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Saturday, April 30, 2011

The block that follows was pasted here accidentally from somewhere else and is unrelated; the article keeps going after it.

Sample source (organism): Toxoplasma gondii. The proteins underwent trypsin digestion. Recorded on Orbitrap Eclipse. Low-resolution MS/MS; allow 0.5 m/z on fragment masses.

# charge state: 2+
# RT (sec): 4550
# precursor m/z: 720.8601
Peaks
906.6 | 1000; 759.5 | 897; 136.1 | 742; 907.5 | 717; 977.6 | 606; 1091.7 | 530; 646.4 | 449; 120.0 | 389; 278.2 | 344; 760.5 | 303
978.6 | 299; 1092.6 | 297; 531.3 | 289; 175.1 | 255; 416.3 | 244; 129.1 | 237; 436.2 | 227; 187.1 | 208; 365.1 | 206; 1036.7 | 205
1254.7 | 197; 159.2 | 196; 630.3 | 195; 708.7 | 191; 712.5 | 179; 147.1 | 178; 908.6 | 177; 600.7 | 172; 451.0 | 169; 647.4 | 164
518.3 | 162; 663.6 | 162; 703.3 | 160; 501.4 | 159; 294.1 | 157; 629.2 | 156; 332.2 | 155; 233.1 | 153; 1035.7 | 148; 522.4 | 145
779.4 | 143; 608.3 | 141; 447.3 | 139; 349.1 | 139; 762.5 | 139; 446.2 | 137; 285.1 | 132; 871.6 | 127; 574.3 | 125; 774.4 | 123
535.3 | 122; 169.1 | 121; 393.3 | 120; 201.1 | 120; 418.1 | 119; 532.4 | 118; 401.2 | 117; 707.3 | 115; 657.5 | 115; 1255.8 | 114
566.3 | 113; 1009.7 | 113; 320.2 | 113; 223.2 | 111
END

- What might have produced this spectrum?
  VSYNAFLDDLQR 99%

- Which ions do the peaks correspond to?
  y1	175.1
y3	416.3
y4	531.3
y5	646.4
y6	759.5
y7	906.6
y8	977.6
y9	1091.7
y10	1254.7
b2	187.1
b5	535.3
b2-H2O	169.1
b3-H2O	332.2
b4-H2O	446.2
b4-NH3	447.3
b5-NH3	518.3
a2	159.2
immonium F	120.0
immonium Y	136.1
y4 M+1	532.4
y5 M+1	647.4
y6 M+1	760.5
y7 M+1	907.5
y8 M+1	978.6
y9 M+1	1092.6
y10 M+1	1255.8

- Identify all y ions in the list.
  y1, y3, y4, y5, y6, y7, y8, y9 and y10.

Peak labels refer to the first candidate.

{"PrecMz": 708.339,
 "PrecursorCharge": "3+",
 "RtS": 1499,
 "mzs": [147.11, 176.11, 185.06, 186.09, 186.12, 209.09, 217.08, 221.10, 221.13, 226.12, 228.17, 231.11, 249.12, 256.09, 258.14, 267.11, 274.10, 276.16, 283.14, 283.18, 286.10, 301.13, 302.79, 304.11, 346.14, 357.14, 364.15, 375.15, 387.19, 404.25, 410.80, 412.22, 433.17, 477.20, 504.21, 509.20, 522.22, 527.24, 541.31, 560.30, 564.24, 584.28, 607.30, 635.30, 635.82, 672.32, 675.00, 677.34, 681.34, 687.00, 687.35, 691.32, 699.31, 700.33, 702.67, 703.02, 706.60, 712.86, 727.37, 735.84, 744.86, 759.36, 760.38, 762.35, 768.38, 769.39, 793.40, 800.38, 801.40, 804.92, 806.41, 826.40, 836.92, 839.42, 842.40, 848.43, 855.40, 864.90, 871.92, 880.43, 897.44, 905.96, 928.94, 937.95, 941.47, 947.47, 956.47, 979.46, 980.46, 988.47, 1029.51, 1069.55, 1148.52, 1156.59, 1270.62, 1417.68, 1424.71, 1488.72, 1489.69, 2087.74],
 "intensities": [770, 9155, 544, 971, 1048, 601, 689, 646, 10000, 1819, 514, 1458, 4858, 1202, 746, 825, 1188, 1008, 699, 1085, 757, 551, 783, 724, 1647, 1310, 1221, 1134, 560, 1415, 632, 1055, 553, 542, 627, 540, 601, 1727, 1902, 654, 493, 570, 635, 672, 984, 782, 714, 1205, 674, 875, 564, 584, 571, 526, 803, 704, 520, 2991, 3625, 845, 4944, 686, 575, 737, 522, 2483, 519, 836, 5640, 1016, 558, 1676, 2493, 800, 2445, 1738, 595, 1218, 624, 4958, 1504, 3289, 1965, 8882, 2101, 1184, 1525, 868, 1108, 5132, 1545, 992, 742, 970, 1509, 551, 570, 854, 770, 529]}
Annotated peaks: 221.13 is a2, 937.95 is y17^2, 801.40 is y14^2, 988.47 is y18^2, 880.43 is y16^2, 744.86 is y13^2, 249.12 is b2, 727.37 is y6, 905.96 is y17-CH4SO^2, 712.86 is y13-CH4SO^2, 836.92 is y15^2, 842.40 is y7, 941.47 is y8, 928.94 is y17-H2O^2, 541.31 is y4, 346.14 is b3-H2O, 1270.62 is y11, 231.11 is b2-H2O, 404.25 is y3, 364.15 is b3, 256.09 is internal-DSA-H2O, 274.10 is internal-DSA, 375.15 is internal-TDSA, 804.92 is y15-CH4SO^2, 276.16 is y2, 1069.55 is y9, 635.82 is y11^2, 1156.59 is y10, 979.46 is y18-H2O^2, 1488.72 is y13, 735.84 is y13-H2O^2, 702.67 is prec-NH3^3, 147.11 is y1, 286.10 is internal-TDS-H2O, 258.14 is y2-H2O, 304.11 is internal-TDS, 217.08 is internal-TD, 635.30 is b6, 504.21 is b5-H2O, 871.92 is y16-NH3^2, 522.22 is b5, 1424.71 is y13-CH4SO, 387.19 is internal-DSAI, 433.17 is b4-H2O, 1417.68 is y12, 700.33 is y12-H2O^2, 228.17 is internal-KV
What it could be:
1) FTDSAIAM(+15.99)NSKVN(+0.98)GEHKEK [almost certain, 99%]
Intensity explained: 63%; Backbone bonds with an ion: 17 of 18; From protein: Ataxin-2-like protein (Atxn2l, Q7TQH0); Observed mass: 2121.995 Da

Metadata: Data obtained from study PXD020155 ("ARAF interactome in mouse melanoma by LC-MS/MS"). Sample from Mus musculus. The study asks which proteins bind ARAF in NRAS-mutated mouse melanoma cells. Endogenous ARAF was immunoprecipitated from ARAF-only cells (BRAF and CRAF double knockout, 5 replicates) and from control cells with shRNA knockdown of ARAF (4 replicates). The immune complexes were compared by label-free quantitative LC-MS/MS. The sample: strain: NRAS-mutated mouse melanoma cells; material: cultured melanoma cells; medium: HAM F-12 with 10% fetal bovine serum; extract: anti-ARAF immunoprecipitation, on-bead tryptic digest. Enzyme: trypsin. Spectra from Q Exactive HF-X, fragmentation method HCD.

While it’s never held the iconic status of GOLDFINGER/’64 (nor that film’s ultra-clean narrative line), the second James Bond pic anchored the series with most of the signature elements that continue to prop up the increasingly arthritic franchise. This early outing has an unusually strong cast with Sean Connery, still lithe & dangerous as Bond, playing hardball with Robert Shaw (an actual actor as the menacing goon), and footsies with the gloriously eccentric baddie Lotte Lenya. A good thing, too, because Bond’s romance with Soviet spy Daniela Bianchi never heats up. The first half of the film plays out as a picturesque vamp (in photogenic Istanbul) before turning into a picaresque chase, a bit too closely modeled on Hitchcock’s NORTH BY NORTHWEST/’59. (A ‘Making-Of’ short details some of the plot contortions.) GOLDFINGER took things one step farther away from a realistic spy yarn (for better & for worse) and even managed to set Connery up with an age-appropriate love-interest. After that it was all bloat, gadgets & self-mockery. Recent entries have kept up-to-date with ultra-violence & buckets of CGI. Whoopee.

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